by Robert Anderson
THE LITERARY WORK
A two-act play set in New York City and a town in Westchester County, New York, in the mid-1960s; written in 1966 and first performed in 1968.
An elderly father and son struggle with the deaths of their wives and their own lifelong animosity toward each other.
Events in History at the Time of the Play
The Play in Focus
For More Information
Born in New York in 1917, Robert Woodruff Anderson graduated from Phillips Exeter Academy and Harvard University before serving in the U.S. Navy. He afterward wrote radio and television scripts, taught playwriting, and endured the death of a wife before writing some of his best-known works. I Never Sang for My Father was originally conceived as a film script, and, after a brief Broadway run, it made its screen debut in 1970. At heart a drama about survival, I Never Sang for My Father pits father against son in the struggle to live independently in the face of death and aging. Reflected in the relationship are conflicting influences of the two characters’ times.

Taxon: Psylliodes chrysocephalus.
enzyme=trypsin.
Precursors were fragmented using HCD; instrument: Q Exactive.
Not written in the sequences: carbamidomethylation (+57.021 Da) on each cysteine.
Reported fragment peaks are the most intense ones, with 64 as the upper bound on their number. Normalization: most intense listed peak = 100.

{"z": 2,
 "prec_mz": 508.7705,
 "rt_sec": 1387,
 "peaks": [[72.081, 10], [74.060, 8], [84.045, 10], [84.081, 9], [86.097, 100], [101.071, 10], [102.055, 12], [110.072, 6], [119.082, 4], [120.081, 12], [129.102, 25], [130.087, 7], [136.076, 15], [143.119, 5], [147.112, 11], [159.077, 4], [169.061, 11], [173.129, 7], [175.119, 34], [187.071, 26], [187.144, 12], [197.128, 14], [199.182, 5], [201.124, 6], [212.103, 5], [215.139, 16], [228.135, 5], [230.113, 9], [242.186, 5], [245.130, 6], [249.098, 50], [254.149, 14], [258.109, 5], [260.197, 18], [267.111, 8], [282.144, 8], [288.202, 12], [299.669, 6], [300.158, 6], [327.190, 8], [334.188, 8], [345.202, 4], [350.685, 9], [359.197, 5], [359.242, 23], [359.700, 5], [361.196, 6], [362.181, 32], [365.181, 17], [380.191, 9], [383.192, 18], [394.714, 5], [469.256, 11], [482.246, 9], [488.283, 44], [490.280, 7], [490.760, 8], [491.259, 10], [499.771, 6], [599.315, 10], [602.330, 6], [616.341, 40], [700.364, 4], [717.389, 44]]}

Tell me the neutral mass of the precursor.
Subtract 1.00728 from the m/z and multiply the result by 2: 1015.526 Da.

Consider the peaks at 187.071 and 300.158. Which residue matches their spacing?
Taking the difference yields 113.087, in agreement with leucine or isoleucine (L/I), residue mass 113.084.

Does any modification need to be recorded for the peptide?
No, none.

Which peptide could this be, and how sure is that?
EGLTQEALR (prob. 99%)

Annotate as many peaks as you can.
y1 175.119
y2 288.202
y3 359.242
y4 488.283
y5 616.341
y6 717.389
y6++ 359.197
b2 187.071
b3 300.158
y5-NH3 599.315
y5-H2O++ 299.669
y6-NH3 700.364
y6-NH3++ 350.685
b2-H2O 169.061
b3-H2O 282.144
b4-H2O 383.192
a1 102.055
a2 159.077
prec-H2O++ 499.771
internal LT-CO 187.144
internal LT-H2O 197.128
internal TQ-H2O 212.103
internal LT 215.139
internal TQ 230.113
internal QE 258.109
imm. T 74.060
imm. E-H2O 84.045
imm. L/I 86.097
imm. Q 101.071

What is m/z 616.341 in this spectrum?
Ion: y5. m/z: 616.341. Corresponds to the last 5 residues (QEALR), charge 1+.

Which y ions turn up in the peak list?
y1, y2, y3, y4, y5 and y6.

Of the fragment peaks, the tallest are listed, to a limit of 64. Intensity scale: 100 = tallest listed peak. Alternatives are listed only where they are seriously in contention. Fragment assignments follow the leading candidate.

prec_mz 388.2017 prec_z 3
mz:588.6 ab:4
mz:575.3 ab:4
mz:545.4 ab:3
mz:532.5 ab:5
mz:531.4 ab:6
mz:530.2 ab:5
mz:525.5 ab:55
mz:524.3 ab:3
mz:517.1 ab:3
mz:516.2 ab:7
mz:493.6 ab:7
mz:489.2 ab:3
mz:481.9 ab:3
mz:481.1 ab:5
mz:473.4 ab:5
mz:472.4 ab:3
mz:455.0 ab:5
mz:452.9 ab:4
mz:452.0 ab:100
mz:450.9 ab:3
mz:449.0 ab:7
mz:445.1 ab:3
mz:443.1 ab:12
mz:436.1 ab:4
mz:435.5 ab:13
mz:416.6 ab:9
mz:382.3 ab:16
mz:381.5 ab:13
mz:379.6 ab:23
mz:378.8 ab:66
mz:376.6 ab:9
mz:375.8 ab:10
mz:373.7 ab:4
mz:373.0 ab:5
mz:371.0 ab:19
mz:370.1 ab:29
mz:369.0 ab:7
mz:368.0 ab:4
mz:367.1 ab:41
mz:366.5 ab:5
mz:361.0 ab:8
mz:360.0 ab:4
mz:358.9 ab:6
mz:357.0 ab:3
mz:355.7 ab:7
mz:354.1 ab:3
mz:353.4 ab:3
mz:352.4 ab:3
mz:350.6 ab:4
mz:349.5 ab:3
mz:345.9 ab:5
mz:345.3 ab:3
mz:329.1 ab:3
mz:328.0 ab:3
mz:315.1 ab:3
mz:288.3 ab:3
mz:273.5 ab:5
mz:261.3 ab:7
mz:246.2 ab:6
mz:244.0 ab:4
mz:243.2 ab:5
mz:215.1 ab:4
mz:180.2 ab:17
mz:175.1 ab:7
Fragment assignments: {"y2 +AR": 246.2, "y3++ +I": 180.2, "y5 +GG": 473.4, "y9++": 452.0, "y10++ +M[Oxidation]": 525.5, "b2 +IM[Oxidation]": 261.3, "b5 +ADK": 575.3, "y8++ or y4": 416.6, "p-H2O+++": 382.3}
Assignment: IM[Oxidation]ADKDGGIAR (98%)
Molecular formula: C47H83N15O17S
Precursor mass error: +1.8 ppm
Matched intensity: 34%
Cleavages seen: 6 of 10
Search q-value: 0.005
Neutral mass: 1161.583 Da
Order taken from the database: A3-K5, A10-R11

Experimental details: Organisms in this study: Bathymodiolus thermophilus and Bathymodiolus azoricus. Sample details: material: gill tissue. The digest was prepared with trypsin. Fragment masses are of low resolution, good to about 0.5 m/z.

Midway through Act 1 of I Never Sang for My Father, Gene Garrison, the hero, steps forward and addresses the audience, confiding to them his father’s lifelong addiction to television Westerns: “[W]e hurried through [dinner] to rush home to one of my Father’s rituals … [t]he television Western.... He would sit in front of them hour after hour … falling asleep in one and waking up in the middle of the next one … never knowing the difference …” (Anderson, I Never Sang for My Father, p. 19). The Western, always a popular American film genre, found a new home on television in the 1950s after falling out of favor somewhat among film audiences, who by then had come to prefer star-studded Hollywood extravaganzas.
On television the genre developed into the Western-themed series, whose shows differed from their film counterparts in several respects. Violence, for example, had to be kept to a minimum on television, and the characterization of the hero differed too. On film, the Western hero was a loner, an outcast, the mysterious stranger; on television, the hero was often a family man.